“My First Plug-in” implements a command that allows you to select block inserts in your drawing with attributes that you wish to keep parallel to the WCS x-axis regardless of the block insert’s rotation. I.e. the block’s attributes always remain horizontal in the WCS.
Keeping annotation text horizontal for the reader is a common requirement, and this simple plug-in makes it so easy. The finished plug-in can easily be extended to cover other annotation objects, such as Text and Mtext; and to display text always horizontal to the view, not just the WCS.
The Complete Plug-in
This video demonstrates the final plug-in you will be creating in Lesson 6 of this “My First Plug-in” guide.
Software to Install Prior to Starting
Or any other AutoCAD based product. This guide is applicable for all AutoCAD based products. Please replace the text '20xx' to the product version that you are using throughout the guide.
- Microsoft® Visual Basic® Express
This tutorial will use Visual Basic Express, but you can also use any professional version of Visual Studio 2010. Some user interface elements may differ between Visual Studio versions
Video: How to install Visual Basic 2010 Express
- The ObjectARX SDK
The ObjectARX SDK includes documentation for the AutoCAD .NET API (also referred to as the Managed API), and some important files we must reference from our Visual Studio project. It also includes a number of sample .NET projects. (The SDK contains documentation and files for both the ObjectARX (C++) API and the .NET API. Don’t let all the C++ documentation worry you - .NET is a lot easier).
- The AutoCAD .NET Wizards
The Wizards are simple templates you can use to quickly create new AutoCAD .NET (Visual Basic or C#) projects. Importantly for Visual Basic Express users, they setup the project to allow you to launch AutoCAD from your debugger – something that isn’t possible through the Visual Studio Express user interface.
Summary of the Lessons
- Lesson 1: The Basic Plug-in
Create your very first basic AutoCAD plug-in for keeping block attributes horizontal. In this first version of the plug-in, the behavior of every block in the drawing is modified in the same way. You’ll add code later to allow you to select which blocks exhibit this changed behavior and which keep the standard AutoCAD behavior.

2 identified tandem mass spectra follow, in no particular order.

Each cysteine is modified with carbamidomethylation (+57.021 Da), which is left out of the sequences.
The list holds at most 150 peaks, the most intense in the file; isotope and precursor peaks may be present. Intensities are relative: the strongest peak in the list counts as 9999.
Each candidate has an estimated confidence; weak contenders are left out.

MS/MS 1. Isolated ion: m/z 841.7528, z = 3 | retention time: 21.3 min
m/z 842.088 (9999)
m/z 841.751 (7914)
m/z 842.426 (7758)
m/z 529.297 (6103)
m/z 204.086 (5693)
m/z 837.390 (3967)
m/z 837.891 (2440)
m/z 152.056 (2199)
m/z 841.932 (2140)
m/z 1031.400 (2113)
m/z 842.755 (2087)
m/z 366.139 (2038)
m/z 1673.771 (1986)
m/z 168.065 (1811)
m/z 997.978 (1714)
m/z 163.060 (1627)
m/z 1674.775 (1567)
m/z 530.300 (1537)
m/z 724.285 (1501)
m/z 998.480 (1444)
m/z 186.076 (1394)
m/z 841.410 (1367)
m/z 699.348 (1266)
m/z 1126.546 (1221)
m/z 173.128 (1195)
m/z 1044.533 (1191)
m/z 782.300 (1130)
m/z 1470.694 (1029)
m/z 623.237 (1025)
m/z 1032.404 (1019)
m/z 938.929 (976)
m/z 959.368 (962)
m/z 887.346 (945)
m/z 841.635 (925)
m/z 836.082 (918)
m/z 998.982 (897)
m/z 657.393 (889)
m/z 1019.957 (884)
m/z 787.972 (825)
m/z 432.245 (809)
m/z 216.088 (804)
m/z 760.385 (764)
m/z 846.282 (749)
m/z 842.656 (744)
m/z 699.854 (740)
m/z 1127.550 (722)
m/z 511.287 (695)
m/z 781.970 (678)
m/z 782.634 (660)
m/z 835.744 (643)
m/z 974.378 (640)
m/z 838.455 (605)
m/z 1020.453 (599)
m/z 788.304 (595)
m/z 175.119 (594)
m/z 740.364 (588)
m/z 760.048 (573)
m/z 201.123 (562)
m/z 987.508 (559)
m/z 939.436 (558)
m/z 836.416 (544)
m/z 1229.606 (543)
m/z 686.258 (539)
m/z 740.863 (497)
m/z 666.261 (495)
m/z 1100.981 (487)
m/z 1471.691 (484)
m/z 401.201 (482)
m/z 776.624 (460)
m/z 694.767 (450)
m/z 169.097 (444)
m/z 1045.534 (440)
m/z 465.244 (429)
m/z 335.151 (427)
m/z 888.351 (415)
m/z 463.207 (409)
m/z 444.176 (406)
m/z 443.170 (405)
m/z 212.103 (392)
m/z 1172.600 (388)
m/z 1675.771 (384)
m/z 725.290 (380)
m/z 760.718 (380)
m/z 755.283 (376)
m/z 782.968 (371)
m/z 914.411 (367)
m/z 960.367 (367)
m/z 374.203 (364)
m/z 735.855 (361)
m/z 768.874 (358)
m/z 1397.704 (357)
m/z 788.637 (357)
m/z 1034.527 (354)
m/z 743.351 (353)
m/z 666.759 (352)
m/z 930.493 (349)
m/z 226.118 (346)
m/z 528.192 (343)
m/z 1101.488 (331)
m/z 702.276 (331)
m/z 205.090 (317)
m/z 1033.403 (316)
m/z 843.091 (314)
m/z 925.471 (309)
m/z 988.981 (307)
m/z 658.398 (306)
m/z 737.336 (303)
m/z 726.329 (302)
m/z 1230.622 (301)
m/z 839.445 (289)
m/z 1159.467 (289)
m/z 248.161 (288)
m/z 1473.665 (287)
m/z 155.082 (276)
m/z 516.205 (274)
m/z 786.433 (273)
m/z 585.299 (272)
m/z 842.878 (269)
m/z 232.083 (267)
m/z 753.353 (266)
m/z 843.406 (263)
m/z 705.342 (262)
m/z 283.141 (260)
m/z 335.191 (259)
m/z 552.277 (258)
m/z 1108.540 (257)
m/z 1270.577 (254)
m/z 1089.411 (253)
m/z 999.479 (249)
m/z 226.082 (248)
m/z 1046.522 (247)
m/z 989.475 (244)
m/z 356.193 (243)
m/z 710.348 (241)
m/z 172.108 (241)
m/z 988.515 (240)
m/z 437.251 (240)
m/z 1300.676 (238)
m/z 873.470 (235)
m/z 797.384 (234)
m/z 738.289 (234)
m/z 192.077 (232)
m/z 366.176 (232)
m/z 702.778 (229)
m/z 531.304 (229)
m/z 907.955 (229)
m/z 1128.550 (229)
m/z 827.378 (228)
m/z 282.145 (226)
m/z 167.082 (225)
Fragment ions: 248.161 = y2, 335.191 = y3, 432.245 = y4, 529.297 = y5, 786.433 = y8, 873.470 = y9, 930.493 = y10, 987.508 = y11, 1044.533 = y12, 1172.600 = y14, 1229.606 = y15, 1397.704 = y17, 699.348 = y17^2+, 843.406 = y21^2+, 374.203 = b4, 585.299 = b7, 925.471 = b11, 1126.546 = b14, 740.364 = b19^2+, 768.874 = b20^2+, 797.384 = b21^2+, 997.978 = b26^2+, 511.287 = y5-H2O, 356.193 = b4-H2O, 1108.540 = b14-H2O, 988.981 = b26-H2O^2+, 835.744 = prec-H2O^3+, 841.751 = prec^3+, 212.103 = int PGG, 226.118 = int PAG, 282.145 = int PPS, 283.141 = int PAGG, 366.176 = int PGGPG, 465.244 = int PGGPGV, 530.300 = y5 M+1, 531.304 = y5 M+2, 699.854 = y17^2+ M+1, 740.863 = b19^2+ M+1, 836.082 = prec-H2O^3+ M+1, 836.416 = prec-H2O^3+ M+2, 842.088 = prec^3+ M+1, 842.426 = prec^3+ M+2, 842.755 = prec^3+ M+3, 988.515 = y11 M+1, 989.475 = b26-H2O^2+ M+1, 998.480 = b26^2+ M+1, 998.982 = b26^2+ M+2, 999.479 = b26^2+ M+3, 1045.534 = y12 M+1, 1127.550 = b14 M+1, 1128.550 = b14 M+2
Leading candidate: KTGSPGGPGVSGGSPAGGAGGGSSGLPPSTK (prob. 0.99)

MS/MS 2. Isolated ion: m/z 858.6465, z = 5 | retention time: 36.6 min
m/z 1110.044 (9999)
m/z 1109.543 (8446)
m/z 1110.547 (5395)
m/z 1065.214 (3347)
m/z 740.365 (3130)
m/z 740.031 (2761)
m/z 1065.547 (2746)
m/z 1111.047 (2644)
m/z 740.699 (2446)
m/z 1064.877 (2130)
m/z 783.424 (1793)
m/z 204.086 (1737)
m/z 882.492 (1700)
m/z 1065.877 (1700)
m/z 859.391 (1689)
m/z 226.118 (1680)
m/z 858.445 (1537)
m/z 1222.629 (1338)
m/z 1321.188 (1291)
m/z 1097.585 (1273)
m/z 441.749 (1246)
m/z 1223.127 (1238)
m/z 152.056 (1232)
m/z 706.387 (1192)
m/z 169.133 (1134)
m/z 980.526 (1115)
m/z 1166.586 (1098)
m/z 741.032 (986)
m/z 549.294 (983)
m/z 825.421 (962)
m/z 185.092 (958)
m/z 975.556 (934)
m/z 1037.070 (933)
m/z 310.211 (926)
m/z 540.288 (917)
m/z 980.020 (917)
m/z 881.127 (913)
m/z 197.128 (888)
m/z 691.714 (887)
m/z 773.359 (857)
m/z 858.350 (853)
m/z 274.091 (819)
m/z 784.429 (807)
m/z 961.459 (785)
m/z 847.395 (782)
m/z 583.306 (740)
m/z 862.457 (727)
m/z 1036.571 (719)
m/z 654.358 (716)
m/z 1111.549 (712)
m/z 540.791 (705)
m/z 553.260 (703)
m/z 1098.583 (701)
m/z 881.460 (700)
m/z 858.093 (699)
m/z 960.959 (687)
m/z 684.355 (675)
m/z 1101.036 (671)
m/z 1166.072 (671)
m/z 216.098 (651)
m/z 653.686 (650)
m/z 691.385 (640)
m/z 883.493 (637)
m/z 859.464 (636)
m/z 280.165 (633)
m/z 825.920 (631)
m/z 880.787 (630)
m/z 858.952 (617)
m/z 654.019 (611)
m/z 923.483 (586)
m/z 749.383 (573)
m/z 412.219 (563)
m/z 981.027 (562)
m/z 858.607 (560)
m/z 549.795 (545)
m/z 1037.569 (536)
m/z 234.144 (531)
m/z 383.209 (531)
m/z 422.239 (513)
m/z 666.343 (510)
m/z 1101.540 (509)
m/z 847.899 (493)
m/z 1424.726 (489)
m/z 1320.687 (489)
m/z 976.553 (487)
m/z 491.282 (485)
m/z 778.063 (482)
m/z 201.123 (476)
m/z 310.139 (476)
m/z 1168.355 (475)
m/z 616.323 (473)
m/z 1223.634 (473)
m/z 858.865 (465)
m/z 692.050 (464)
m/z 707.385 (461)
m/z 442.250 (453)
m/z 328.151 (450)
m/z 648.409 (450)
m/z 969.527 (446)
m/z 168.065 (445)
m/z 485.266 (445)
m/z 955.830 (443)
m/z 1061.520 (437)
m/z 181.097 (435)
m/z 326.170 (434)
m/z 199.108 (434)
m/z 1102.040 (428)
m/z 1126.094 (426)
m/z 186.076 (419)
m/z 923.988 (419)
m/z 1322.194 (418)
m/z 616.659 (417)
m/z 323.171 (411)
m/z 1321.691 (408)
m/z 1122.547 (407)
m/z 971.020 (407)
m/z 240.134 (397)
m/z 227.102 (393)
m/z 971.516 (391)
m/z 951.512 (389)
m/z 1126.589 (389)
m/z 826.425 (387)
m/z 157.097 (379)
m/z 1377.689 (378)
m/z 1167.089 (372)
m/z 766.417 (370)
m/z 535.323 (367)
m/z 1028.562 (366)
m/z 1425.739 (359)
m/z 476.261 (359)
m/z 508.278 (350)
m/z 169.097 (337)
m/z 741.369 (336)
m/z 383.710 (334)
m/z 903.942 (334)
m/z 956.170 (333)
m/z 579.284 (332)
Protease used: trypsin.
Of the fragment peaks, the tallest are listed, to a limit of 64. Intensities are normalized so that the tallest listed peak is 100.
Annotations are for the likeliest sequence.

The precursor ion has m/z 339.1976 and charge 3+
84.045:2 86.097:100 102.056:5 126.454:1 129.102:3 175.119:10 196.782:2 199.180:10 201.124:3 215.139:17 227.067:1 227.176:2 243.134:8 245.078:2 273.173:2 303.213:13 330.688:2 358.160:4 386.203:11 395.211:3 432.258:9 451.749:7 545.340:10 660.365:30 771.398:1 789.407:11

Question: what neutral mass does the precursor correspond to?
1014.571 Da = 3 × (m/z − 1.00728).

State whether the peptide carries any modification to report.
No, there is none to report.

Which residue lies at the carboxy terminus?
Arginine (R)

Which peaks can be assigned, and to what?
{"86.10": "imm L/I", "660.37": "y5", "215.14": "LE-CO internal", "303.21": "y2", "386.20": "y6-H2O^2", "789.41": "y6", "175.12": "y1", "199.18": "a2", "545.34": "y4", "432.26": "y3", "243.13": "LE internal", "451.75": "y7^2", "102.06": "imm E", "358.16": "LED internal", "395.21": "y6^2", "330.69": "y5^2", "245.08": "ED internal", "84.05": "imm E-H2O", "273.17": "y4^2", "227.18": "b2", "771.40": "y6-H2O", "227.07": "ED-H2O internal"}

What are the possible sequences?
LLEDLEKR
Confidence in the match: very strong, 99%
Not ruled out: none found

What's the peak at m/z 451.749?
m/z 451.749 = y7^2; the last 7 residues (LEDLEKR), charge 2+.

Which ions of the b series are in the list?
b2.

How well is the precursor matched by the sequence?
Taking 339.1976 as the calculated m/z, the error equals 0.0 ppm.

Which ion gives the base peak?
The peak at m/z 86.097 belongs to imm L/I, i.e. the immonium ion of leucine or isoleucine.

- Lesson 2: Getting to Know your Development Environment
Look more closely at what happens when you execute the plug-in code; explore the Visual Basic Express development environment; and learn how to step through code in the debugger.
- Lesson 3: A First Look at Code
Take your first in-depth look at the AutoCAD .NET API. You’ll spend time looking at the Visual Basic .NET code you typed into the plug-in’s project in Lesson 1, examining each of the lines of code in turn. Additionally, you’ll learn about some basic programming concepts, such as Object-Oriented Programming, classes, methods, variable declarations, creating class objects and properties.
- Lesson 4: Debugging your code
Learn how to use the Visual Studio debugger to step through your code line-by-line to follow the program execution; and to watch the values of variables as they are changed by your code.
- Lesson 5: Being Selective
Extend the plug-in to ask the user for input – selecting which blocks your changed behavior will be applied to. You will also learn about uniquely identify an object in a drawing using Handles and ObjectIds.
- Lesson 6: Looping and Persistence
Complete and improve the plug-in’s functionality by extending it to allow AutoCAD to store data in the DWG file - so your plug-in remembers which blocks you selected even when a drawing is reopened after being saved. You will also learn how to use loops and conditional statements.
- Lesson 7: Learning More
Information on additional resources to continue learning the AutoCAD .NET API, including help-files, documentation, samples and other tutorials.
- Lesson 8: Bonus Plug-in
Finish off the tutorial by studying a (slightly more complicated) bonus plug-in that extends the functionality of the plug-in you developed to provide full ‘billboarding’ behavior for block attributes.